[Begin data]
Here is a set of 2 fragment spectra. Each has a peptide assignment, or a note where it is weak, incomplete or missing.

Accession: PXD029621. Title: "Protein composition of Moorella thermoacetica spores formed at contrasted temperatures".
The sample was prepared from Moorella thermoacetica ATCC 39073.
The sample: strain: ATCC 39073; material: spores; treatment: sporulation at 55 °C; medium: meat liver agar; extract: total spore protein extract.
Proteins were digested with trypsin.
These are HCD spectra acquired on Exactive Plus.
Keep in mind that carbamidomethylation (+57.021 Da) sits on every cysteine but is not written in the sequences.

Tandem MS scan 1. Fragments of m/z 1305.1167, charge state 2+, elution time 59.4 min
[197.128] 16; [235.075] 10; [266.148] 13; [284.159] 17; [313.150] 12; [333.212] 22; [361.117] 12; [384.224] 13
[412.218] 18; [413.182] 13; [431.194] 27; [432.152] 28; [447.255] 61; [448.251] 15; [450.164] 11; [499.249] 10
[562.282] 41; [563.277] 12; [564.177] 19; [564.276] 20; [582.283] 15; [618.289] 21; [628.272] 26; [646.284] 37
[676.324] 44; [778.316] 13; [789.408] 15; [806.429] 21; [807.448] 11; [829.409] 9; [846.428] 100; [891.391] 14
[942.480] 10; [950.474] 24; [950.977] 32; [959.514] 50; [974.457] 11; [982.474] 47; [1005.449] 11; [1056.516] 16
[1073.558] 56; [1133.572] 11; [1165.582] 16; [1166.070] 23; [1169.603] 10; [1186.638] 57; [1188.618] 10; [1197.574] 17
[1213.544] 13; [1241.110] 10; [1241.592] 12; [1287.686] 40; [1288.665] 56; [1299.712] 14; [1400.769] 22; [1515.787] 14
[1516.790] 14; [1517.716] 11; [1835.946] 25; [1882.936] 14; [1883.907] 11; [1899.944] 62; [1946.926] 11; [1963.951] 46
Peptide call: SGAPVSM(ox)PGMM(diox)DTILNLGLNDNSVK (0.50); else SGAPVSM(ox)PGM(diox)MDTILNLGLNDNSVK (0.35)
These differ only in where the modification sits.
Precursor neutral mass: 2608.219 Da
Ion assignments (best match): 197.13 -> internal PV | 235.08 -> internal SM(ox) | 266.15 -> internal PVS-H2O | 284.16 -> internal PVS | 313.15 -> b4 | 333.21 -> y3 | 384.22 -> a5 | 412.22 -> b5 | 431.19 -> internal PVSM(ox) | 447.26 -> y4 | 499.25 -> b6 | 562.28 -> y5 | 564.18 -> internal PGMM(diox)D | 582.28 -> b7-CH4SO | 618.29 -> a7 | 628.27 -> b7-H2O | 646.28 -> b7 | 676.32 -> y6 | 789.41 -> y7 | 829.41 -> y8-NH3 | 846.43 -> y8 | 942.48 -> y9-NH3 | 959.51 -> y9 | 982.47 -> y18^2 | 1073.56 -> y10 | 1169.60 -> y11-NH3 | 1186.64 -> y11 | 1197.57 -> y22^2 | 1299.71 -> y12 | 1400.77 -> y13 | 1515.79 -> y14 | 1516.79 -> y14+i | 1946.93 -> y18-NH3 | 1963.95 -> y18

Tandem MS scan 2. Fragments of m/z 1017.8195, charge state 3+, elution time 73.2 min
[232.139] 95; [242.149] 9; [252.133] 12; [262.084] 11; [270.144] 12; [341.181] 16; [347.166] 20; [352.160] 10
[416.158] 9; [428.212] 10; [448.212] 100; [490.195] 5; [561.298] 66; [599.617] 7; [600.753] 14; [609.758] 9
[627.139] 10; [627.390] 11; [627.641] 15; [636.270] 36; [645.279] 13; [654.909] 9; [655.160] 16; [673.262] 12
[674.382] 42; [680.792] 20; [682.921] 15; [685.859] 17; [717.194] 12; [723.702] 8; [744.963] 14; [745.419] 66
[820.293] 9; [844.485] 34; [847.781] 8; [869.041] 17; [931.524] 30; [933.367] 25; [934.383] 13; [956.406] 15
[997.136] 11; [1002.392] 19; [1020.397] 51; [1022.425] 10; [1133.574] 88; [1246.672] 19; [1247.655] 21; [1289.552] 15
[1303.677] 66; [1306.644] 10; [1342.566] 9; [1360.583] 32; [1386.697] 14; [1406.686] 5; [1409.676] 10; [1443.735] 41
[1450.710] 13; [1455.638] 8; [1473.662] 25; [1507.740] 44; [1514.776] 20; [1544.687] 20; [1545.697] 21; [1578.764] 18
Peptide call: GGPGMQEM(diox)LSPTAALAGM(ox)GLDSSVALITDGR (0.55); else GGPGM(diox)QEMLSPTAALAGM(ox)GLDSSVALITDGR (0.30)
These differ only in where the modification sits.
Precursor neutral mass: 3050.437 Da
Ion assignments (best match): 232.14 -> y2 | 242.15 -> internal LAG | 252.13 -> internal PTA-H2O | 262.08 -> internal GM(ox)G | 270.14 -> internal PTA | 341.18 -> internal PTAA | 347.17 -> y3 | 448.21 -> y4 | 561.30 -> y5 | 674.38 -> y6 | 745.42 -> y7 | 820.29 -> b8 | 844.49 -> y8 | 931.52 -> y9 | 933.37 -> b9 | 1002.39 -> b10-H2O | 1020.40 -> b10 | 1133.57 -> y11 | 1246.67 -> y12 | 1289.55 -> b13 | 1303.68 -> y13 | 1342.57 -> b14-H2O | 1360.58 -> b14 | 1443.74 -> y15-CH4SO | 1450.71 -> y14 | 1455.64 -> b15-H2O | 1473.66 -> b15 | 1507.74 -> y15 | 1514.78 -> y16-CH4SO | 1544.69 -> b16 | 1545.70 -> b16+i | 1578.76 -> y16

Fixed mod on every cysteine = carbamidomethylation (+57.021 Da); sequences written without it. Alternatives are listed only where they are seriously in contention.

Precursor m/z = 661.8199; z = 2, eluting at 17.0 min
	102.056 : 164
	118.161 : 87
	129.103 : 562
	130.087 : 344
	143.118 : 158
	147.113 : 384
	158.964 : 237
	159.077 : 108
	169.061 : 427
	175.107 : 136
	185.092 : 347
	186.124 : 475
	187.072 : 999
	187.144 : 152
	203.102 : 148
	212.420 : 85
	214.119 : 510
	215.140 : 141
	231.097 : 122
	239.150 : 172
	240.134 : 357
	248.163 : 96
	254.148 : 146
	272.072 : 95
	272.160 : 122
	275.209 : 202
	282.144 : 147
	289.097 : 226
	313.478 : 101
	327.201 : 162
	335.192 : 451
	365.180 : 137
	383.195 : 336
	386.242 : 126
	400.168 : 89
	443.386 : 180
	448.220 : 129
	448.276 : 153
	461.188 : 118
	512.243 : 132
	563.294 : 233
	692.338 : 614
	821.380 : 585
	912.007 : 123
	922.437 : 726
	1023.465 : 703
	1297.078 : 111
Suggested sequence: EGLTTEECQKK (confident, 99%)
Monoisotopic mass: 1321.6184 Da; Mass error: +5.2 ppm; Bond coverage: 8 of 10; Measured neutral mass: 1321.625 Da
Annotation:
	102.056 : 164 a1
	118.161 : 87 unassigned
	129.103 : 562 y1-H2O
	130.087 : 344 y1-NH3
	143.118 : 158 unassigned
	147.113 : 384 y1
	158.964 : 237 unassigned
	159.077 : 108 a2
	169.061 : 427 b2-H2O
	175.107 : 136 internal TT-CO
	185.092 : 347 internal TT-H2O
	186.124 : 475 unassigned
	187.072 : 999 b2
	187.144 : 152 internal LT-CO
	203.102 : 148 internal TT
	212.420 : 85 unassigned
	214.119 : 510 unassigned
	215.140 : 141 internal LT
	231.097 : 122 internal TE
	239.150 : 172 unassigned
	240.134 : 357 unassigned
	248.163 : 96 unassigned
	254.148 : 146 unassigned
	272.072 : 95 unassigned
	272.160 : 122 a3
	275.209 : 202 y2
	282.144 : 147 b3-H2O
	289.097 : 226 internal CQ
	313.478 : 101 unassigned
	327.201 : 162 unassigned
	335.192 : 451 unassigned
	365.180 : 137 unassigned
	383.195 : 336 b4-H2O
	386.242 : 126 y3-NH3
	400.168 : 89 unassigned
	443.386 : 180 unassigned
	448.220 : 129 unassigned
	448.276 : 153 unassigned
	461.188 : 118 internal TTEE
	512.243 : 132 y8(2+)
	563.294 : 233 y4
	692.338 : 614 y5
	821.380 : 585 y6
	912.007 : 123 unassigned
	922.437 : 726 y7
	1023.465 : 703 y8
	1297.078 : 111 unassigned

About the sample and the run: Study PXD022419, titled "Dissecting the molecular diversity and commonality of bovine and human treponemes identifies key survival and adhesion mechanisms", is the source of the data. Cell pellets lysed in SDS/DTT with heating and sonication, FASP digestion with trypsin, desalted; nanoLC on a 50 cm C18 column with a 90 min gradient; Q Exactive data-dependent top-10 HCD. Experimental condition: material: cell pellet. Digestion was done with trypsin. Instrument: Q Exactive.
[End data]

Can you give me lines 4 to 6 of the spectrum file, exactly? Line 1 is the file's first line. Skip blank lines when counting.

The sample: strain: ATCC 39073; material: spores; treatment: sporulation at 55 °C; medium: meat liver agar; extract: total spore protein extract.
Proteins were digested with trypsin.
These are HCD spectra acquired on Exactive Plus.